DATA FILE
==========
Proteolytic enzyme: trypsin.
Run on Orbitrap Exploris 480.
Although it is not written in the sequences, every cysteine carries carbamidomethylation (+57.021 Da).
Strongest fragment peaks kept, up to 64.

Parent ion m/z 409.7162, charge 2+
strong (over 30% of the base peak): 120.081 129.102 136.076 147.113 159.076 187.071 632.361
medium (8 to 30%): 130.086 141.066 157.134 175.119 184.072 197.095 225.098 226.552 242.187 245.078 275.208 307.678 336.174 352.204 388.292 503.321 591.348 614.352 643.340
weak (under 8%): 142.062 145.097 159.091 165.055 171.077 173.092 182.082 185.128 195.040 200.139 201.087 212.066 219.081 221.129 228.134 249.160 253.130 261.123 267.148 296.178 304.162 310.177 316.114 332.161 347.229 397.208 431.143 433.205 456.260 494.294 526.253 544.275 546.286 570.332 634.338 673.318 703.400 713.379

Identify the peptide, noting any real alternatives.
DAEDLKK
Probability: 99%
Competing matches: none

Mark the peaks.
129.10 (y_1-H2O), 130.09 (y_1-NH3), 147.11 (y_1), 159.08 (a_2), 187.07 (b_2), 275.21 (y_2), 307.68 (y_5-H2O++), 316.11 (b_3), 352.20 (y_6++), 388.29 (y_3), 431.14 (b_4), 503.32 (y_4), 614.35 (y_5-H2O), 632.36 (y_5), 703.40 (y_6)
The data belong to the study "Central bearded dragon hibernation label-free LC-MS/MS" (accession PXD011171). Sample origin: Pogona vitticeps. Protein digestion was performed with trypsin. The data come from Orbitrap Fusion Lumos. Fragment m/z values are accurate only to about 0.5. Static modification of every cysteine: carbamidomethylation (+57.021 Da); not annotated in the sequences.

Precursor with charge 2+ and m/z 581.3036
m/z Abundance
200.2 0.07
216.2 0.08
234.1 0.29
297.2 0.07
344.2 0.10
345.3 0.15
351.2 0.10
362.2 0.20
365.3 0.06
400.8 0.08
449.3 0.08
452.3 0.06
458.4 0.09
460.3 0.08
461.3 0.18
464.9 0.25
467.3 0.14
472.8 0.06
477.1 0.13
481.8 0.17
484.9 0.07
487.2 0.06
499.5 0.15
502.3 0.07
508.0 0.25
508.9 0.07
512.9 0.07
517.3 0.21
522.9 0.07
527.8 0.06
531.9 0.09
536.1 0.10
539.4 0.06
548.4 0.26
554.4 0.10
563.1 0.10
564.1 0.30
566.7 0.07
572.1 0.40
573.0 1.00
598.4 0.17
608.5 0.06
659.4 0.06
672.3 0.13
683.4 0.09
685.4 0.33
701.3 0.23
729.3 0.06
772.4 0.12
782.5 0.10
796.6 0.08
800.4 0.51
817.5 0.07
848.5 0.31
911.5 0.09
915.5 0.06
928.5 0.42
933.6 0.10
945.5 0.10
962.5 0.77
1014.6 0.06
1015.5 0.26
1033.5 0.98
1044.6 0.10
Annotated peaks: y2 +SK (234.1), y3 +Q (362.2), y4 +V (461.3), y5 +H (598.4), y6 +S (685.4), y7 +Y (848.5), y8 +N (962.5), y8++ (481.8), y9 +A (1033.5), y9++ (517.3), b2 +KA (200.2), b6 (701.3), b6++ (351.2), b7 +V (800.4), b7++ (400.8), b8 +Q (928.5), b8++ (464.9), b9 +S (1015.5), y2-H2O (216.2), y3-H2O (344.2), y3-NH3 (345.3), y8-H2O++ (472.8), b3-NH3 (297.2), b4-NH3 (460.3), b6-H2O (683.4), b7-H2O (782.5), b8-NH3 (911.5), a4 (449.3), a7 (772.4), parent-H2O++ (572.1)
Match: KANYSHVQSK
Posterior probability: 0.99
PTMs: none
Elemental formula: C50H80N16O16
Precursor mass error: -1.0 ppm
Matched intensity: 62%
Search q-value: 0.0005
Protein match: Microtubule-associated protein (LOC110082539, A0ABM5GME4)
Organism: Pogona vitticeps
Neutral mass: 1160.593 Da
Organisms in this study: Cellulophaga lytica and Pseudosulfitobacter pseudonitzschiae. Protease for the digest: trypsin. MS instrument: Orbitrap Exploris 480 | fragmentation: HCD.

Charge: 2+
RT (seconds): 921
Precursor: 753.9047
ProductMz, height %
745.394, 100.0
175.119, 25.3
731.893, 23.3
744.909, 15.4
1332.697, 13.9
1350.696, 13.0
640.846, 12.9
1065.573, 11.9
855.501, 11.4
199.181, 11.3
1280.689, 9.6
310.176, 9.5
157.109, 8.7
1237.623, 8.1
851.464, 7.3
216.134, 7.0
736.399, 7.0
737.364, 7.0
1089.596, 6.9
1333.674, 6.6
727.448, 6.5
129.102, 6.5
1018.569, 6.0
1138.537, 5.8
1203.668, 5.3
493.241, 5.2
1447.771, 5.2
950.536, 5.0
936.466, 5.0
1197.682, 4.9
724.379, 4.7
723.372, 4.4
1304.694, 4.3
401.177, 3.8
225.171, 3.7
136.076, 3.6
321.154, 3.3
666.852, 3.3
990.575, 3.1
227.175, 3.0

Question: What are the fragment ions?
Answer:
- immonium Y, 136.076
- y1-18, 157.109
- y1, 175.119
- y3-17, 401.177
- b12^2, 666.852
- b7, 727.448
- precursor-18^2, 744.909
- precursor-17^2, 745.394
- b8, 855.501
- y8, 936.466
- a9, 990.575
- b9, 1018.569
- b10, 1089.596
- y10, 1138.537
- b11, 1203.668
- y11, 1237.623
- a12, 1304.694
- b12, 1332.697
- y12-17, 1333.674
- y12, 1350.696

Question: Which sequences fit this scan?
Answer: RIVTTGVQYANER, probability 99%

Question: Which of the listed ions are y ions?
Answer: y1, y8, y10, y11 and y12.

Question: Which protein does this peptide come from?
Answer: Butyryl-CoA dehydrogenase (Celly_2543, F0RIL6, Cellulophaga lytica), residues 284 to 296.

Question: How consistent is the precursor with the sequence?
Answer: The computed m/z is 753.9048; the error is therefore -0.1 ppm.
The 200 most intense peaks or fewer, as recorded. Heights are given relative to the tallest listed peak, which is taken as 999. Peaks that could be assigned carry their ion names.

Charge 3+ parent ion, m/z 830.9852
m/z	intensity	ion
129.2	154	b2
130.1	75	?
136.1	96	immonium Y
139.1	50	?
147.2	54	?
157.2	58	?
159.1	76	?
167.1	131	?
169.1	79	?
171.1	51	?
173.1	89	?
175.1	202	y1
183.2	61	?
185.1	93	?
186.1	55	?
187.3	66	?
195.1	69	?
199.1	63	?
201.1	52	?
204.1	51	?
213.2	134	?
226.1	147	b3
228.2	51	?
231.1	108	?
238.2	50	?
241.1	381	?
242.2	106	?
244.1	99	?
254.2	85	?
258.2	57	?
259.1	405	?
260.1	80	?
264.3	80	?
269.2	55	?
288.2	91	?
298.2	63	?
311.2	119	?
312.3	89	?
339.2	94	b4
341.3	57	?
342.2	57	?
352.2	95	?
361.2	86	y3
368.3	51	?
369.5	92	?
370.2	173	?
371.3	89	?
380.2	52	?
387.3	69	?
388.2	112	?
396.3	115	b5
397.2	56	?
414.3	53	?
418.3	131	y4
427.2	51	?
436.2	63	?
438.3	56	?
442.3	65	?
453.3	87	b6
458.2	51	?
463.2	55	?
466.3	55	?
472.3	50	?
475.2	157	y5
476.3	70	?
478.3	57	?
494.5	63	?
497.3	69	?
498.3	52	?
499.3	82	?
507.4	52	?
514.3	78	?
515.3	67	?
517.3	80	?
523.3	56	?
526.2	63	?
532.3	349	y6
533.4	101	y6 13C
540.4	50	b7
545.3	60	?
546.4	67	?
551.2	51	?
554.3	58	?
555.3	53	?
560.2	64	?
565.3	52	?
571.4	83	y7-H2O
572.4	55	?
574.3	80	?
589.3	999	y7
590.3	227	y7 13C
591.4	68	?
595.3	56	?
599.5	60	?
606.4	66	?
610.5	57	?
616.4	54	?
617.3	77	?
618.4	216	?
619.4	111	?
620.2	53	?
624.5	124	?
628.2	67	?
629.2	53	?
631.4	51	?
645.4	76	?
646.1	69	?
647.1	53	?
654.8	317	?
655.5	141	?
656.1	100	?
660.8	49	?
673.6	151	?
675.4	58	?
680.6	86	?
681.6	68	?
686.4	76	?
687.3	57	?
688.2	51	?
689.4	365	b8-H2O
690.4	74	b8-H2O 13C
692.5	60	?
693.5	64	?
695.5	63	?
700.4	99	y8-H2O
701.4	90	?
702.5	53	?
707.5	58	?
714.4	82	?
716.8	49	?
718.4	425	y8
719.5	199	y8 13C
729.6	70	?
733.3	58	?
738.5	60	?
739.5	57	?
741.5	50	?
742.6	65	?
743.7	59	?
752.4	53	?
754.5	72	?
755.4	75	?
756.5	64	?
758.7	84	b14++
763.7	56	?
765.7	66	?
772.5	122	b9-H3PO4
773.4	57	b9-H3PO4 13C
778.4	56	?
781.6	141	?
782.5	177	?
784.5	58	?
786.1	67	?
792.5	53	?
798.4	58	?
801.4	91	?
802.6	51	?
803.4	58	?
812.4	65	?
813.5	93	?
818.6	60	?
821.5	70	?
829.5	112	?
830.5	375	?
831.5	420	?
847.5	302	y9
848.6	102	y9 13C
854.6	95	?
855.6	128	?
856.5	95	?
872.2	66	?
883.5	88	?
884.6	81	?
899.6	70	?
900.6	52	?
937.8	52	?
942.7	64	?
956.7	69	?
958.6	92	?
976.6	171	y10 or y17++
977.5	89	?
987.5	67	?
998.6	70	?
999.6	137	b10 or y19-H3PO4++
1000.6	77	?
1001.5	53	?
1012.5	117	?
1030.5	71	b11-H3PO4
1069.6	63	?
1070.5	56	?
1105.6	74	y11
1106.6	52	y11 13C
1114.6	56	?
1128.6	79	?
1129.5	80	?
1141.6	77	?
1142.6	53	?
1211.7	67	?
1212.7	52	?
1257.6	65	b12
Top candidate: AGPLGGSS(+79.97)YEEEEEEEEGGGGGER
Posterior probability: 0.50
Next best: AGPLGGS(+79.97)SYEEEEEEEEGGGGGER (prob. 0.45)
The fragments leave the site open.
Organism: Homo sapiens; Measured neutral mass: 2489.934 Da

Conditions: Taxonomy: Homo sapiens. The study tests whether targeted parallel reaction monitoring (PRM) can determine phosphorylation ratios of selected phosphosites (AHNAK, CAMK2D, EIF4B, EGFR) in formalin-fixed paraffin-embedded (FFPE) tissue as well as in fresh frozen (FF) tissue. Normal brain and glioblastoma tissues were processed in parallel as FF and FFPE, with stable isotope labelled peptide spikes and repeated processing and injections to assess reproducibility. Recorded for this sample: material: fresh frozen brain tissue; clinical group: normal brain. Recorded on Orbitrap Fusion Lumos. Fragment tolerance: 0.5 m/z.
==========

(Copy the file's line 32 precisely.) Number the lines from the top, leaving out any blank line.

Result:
461.3 0.18